“Activists are not usually guilty of anything more serious than infractions of certain codes or ordinances: for instance, regulations against walking or standing in the street. These are not criminal matters. However, when they refuse to comply with police orders, they are, indeed, attacked, and often end up with their heads smashed against walls or shackled in torture positions [...] So rather than the legal application of force to enforce the law, what we actually have is the largely unregulated use of violence to back up regulations”
Tomlinson’s case was an even more extreme example, since it’s hard to see exactly what regulations, let alone laws, he was breaking. For Harwood, Tomlinson was being “deliberately obstructive”, which is policespeak for “walking too slowly in the opposite direction”.
Another factor is the persistent attempt to ‘other’ protesters, reinforced by lurid tales of gratuitous violence directed at the police. Graeber goes on to note how during the alter-globalisation movement in the 1990s there were prolific reports given to police of protesters using: concrete chunks, BB guns, wrist rockets, “large capacity squirt guns” loaded with bleach and urine, molotov cocktails, vans transporting poisonous snakes and reptiles, acid, dry ice bombs, faeces, and even flaming teddy bears launched from catapults (which was nearly true, except they were never on fire – and were launched to make an ironic statement about claims that protesters were violent).
Similar tales emerged during the UK Student protests, the Telegraph reporting that on March 26th “ammonia filled lightbulbs” and “fireworks stuffed with coins” had been thrown at police. I even challenged the reporter in question at the time, who replied that “given that paint bombs were clearly throw [sic], windows were visibly smashed and sticks and bottled [sic] thrown at police - as captured by countless photographers - on what basis do you doubt Scotland Yard's statement that amonia [sic] was thrown at officers?” I hope I don’t need to point out the logical fallacy at work.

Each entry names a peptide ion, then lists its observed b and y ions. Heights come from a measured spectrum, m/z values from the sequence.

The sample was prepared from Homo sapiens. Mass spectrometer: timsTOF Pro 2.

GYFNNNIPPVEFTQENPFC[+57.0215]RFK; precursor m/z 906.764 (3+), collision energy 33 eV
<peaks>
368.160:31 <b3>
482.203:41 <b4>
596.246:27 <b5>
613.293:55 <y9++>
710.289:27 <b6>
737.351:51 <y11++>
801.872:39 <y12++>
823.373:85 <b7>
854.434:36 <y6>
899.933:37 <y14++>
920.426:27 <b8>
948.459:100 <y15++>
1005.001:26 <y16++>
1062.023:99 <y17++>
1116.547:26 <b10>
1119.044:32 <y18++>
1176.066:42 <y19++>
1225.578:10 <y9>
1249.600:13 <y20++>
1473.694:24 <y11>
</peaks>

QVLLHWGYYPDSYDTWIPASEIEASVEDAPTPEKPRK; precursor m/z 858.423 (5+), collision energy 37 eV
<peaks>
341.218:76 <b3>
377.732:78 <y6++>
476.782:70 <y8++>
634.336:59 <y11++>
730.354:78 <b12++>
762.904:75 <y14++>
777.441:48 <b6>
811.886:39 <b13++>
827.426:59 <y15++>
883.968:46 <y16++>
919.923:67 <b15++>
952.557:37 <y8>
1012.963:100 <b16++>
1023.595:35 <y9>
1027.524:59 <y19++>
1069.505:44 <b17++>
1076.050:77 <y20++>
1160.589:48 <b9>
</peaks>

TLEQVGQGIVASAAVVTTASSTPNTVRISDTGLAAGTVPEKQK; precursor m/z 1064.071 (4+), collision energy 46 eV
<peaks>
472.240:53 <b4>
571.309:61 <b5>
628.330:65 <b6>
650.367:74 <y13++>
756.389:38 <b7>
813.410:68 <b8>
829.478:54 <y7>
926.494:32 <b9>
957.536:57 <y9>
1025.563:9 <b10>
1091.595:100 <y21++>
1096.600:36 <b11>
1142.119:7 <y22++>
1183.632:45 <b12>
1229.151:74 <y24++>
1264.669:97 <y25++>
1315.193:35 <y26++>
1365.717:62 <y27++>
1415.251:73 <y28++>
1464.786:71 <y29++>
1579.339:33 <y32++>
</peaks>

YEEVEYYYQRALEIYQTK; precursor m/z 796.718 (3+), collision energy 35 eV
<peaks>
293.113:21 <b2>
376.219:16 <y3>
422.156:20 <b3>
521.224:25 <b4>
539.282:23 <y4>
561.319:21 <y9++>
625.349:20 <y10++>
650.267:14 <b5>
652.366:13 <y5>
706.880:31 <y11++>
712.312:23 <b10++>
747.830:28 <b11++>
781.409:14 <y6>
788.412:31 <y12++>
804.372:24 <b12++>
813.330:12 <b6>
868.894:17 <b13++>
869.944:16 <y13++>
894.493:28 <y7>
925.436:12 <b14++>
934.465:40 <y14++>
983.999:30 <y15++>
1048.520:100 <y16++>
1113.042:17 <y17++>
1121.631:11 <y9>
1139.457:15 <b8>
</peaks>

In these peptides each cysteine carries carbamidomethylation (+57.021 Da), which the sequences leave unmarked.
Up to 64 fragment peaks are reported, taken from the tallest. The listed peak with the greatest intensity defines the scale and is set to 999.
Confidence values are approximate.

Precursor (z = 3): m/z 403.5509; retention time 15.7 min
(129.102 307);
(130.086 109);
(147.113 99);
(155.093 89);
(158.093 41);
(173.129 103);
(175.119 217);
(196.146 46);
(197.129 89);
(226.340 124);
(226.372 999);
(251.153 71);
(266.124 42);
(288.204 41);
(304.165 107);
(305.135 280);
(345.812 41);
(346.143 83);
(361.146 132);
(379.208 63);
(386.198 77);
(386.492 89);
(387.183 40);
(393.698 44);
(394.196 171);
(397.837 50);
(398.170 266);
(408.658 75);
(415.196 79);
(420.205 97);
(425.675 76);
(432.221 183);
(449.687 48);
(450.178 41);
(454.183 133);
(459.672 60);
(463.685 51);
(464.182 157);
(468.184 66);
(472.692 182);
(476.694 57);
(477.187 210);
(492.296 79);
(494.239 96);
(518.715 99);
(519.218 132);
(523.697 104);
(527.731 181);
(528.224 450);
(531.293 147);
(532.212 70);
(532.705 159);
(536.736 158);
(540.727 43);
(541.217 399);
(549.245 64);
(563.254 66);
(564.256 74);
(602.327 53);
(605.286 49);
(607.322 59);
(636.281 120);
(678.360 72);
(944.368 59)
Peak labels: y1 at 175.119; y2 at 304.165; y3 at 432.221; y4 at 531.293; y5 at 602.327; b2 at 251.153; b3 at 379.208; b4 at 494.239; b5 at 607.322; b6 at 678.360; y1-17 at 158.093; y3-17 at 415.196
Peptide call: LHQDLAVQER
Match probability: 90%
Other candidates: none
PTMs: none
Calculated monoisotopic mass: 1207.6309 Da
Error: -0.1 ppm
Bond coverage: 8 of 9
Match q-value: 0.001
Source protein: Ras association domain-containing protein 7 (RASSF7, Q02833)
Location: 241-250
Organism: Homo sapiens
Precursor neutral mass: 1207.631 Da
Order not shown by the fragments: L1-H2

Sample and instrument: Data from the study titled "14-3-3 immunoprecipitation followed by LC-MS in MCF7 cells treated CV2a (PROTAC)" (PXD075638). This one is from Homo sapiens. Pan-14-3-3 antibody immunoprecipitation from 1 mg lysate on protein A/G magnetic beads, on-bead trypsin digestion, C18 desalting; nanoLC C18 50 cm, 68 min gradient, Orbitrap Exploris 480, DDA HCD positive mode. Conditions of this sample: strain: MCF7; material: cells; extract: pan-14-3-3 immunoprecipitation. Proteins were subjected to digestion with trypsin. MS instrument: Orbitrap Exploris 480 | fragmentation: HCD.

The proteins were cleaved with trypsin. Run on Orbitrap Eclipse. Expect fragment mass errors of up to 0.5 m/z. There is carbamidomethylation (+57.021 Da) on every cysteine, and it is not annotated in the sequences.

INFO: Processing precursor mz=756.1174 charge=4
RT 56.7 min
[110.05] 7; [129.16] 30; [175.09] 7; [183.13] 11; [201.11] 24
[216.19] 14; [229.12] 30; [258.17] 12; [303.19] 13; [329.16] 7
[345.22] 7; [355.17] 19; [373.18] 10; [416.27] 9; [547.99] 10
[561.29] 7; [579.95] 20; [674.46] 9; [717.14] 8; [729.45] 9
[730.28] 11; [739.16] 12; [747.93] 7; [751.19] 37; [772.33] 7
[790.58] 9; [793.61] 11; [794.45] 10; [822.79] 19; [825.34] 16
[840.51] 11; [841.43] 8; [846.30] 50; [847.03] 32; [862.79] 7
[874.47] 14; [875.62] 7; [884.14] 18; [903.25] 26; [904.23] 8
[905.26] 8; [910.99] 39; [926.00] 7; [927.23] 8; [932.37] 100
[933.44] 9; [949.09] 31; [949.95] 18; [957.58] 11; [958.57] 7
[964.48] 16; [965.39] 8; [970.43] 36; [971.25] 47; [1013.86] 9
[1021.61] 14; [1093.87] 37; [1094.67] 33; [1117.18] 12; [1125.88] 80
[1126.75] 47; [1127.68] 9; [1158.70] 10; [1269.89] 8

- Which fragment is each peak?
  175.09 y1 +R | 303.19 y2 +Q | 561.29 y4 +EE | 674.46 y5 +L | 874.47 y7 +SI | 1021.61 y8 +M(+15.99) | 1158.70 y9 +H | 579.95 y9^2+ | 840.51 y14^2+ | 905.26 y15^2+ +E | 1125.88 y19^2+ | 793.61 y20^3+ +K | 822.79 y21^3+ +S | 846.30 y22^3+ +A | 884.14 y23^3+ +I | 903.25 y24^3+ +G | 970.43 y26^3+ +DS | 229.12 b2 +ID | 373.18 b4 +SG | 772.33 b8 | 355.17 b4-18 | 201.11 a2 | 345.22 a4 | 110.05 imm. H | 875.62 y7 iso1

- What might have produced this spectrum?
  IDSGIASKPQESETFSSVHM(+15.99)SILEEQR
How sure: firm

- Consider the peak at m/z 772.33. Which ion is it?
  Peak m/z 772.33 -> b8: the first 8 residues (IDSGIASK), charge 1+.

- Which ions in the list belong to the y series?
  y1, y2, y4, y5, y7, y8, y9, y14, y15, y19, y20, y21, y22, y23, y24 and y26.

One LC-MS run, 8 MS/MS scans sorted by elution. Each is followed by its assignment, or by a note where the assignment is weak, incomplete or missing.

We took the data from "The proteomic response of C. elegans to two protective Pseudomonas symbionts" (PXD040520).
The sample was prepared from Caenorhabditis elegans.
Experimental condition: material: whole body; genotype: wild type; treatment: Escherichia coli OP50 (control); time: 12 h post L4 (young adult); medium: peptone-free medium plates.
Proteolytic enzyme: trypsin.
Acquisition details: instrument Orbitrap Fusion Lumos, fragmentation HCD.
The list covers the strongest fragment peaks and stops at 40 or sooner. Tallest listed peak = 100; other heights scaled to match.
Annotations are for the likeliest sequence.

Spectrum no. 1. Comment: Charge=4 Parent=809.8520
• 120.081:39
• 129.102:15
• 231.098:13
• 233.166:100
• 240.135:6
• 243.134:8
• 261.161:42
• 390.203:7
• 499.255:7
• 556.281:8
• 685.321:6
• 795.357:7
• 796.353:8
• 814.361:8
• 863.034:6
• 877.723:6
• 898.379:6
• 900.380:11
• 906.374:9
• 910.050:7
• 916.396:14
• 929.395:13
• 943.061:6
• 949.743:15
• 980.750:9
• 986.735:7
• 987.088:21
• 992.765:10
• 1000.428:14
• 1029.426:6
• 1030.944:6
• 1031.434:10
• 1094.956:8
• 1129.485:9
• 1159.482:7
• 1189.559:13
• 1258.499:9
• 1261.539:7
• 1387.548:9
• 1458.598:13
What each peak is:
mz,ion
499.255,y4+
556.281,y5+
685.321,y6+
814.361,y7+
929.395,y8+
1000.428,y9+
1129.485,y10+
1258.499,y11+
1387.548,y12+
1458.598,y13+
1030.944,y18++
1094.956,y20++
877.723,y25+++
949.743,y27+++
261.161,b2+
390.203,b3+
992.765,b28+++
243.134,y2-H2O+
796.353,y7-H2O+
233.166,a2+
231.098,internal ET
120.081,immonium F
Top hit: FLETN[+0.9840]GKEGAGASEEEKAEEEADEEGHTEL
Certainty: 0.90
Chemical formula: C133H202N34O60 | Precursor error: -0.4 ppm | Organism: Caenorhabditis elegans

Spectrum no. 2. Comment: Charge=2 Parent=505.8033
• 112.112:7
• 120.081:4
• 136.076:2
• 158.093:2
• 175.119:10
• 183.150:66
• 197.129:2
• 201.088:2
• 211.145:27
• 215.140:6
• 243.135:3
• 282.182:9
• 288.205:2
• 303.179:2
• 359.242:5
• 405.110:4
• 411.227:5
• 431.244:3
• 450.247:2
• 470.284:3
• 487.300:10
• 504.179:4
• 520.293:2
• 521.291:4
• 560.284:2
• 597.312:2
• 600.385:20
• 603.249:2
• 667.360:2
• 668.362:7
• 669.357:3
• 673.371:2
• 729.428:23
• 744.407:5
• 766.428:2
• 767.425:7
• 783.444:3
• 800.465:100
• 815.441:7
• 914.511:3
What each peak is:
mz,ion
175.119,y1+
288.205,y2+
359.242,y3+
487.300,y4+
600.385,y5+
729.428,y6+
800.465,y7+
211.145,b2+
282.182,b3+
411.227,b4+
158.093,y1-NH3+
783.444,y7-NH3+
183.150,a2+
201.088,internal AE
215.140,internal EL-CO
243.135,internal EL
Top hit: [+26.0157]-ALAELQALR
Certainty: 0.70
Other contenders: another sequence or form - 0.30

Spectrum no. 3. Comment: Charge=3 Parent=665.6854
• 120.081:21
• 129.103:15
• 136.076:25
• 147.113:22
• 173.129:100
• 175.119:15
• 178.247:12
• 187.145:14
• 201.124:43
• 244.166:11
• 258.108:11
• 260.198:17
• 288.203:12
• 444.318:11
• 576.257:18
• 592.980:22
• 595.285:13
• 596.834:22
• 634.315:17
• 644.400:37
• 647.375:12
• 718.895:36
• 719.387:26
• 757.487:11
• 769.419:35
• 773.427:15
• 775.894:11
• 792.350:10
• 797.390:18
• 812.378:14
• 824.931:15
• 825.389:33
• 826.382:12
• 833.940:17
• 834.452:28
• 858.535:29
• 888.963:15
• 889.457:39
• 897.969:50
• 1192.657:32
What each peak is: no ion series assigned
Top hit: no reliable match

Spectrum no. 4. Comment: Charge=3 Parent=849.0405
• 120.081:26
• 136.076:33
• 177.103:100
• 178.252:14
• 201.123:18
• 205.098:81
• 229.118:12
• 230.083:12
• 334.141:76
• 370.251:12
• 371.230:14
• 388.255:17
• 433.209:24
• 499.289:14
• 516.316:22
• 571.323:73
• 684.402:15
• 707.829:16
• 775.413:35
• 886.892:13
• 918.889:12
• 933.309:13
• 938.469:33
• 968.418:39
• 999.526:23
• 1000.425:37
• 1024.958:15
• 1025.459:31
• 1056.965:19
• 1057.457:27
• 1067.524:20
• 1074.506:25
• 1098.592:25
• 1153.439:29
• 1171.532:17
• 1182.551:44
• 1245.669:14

The purpose is clear: to make police and the public hate protesters. It’s supposed to give an extra edge to the common stereotype that they are just trust fund kids with nothing better to do than cause a bit of chaos, or benefit-cheat layabouts who can only make the demo because they’re not in work and are leeching off low-paid, hard-working taxpayers like the police officers themselves. The pre-operation briefing may as well be: “Don’t listen to their talk about social welfare cuts and corporate tax avoidance: they just want to throw piss, shit, and ammonia at you, and when they’re done with that, a few volleys of flaming teddy bears too.”
Public order units will say they exist to protect people. But force is being deployed politically – in scenarios where, were they not deemed threatening to public order, they would at most warrant a letter in the post not a baton to the head. This is then coupled with a culture of demonising protesters as a barbaric ‘other’ to whom the only response can be violence. It was into that world that Tomlinson innocently wandered three years ago, and he paid for it with his life.